** For Carol: we went because good friends are doing a sabbatic year in Prague and had space for us to crash. It was an opportunity that couldn't be denied. They intend to go back in seven years. We intend to intrude again. The Germany trip was to see a member of Scott's extended family. Visiting her was like being embraced in a warm hug for 24 hours. Can't wait to go back there, either.

yes, there is yarn in Prague

Doula K and I went out for some shopping. We ditched the kids. 

There were two yarn shops, picked from All Tangled Up's list. For what it's worth, Prague is not the best place to buy yarn. It is, however, a great place to buy beads and buttons, which is what I did. Pictures of the actual purchases will come out eventually. Now, however, the husband has packed them and I don't want to mess up his system.


This is Mar-Len. If you need any sewing notions and/or fabric and/or trim, this place is amazing. 


Seriously. Amazing.


We found a tea shop, too.


And a David Černý sculpture, which is a take off on the famous monument in Wenceslas square. I want to build an entire tour of the city just based on his work.



We also found the Hooters, just in case.


And the Spanish synagog, just in case.


And their gate. 

There's more about our wanderings, but I"ll leave that bit to Doula K. 

With that, we are out of here. I'm looking forward to being home but I also want to come back as soon as possible. When I get to Prague, can I stay with you?



and now for the packing

We're winding down on the Prague posts, because we are winding down on Prague. 


What I can't express in words or pictures is how beautiful this city is. You'll just be walking around then see something like this. 


This is the view from the Kampa playground. A playground with a view of several centuries worth of architecture. U.S. playgrounds must be a serious let-down.


Manhole cover.


Angry swan that wanted to eat Maddy.


Artsy shot of the statues on Charles Bridge.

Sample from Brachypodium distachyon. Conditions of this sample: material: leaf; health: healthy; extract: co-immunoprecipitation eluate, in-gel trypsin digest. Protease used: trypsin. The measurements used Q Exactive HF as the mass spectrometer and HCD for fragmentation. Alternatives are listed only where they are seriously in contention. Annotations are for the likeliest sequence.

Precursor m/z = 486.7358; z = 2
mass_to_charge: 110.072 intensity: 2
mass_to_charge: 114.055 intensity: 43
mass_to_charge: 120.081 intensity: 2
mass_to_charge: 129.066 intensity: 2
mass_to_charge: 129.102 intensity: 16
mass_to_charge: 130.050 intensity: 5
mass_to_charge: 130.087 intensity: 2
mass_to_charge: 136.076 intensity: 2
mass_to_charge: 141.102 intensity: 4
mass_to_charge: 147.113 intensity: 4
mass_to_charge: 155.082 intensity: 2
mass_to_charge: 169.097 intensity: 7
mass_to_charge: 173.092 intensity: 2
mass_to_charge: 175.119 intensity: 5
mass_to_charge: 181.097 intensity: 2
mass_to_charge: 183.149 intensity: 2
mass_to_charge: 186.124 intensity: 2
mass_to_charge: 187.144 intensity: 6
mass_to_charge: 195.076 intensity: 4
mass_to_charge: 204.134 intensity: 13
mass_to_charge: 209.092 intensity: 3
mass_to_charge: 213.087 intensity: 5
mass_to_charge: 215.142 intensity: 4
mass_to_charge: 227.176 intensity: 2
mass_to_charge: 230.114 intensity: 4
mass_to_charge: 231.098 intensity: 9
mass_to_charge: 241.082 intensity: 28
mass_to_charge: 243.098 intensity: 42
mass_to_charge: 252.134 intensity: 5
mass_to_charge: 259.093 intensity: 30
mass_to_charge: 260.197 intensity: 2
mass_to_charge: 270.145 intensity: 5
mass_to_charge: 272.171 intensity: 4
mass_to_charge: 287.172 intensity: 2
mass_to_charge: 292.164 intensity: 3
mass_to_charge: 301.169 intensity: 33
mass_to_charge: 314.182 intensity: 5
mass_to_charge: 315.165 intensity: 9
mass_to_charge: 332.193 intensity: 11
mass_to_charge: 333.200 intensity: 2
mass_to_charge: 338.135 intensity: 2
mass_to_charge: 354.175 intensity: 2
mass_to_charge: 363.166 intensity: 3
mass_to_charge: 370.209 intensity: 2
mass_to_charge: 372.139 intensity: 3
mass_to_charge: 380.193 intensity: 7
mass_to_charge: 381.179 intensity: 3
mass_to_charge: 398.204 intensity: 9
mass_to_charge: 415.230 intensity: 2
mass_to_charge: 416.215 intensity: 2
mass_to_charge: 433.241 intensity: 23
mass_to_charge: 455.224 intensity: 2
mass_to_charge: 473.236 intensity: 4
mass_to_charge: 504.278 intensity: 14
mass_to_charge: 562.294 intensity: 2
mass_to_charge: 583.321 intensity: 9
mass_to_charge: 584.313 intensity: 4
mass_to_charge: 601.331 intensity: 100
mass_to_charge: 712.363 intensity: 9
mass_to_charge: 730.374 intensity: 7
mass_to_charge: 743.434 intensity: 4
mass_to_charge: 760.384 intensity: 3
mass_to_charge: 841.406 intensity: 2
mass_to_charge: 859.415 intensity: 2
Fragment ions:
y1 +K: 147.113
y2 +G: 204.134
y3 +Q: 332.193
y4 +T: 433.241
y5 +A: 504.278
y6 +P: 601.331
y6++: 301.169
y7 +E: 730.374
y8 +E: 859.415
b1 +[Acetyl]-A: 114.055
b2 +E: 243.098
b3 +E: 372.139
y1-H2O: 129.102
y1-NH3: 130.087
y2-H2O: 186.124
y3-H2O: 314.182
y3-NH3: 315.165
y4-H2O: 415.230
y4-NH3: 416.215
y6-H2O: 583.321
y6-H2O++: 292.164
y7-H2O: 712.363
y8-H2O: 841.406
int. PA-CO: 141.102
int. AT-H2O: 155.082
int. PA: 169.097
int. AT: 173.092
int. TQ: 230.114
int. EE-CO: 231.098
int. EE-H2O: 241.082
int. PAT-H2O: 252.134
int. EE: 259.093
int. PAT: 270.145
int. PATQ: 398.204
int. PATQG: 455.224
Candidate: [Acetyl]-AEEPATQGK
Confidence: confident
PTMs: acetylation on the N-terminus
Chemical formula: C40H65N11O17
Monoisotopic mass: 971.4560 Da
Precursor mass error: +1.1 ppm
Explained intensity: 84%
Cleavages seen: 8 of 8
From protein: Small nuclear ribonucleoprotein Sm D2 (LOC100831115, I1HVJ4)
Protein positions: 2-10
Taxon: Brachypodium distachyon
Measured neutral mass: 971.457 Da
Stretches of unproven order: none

Ditto, again.

And a random bit about the Boy, whose eye looks great now.


The house brand at the local grocery is Clever. Clever products are all over the apartment: Clever matches, Clever sour cream, Clever sugar. The Boy, when we walked in the door after our road trip, asked for some "Clever milk" before bed. He's going to be all kinds of disappointed when we return home and our products cease being Clever.

more Germany

And so, a quick tour of Mannheim, which a brief diversion into stories about an eyeball.


Schiller. You can tell which buildings were destroyed during the war. The ones that look new are.


The ones that look old are. This is the big Baroque Catholic church. 


They like their gold and silver.


Actually, a fair amount of this church was destroyed. Mannheim was a manufacturing center - still, is, really - and took a pounding.


This was the winter palace. It goes on for, oh, a half mile or so. It's good to be the King. Although this wasn't the King's. But you know what I mean.


I could do nothing but take pictures of doorknobs.


This is St. Hedwig's women's hospital. I took this picture for two reasons: 1) I like the name Hedwig and 2) they have a BabyKorb.


If you are a new mom and you've decided you can't handle the baby thing, you can leave your baby in the Korb and the good sisters of St. Hedwig's will take care of it for you. Which just seems humane. 

Speaking of hospitals, etc., the Boy woke up in the morning with a swollen, sticky eye. Our German friend called her doctor and she was kind enough to squeeze him in. It was all very exciting. He's fine now.

What was great about the whole situation was that we got to talk to other folks in the waiting room. There's just something about kids that make strangers want to talk to you about what it was like with their kids or what it was like when they were kids or how good the kids are being. We talked in a mix of English and German and, because I mentioned that I took a semester of it in college, Latin. We all agreed that it just goes so fast.